Neil Holds an ACT drivers licence for Light Truck which allows him to drive vehicles up to 13.5 Tonnes and carry up to 21 passengers. Neil has a full 12 points with no pending driving infringements. He has completed an advanced driving course where he learned how to control heavy vehicles in loss of control situations, Drove prime movers with semi-trailers up to 55 Tonnes and 4 Wheel Drive techniques. He drove the Laboratory UL1700 Unimog interstate on various field exercises. He has been trained in the operation of overhead work equipment including a MHP14 Cherry picker and holds a current EWP licence in the ACT and NSW. He is adept at operating a walkee-stacker forklift and elevated mobile work platforms.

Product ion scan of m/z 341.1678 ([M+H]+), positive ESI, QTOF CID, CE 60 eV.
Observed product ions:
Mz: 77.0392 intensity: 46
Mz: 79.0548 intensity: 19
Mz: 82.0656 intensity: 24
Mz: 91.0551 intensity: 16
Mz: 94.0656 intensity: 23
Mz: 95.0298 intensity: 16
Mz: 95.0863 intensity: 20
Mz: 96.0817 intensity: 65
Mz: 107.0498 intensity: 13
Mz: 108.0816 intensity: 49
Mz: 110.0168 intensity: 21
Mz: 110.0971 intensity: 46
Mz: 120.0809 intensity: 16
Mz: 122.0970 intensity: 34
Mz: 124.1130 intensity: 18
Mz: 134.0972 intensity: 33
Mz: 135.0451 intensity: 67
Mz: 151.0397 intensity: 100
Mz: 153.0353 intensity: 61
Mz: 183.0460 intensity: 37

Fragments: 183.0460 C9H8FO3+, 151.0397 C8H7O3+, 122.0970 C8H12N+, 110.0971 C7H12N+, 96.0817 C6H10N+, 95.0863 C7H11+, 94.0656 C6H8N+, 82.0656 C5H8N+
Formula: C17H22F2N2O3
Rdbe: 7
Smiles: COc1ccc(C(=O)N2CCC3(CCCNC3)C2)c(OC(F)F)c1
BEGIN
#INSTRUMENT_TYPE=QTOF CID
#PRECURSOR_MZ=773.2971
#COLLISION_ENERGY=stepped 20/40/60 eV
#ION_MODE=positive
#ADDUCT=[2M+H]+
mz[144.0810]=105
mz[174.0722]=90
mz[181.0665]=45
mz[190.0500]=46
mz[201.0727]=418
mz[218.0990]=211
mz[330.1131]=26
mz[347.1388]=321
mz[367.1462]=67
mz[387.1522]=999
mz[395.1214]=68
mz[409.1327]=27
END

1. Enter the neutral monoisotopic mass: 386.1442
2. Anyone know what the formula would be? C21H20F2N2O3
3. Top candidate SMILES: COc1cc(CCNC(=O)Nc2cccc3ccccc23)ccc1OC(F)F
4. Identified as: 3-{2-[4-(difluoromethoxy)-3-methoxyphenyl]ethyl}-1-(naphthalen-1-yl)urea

Neil has had an active involvement with scouting since his youth and after leaving rovers in 1988 became a Rover Advisor (RA) to Bethungra Rover Crew in Canberra. Neil is warranted in the RA role and has been awarded a Silver Arrow head for his achievements in assisting young people in Scouting. After 21 years Bethungra Rovers ceased to be a Crew in 2006. Neil assists with Jamboree of the Air every October exposing Scouts and Guides to communication via Amateur Radio and the Internet. Neil was also a member of the BP Guild of Canberra, an organisation which provided service to the Scout and Guide Movements in and around the ACT, until it disbanded in 2004. Recently Neil has renewed his involvement with Scouting as a Joey parent with the Mt Rogers Scout Group in Charnwood.
Neil is the holder of a FAUI Scuba Diver certificate which allows him to use Scuba equipment to 30 metres during daylight hours.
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This page was last updated on 01/06/2010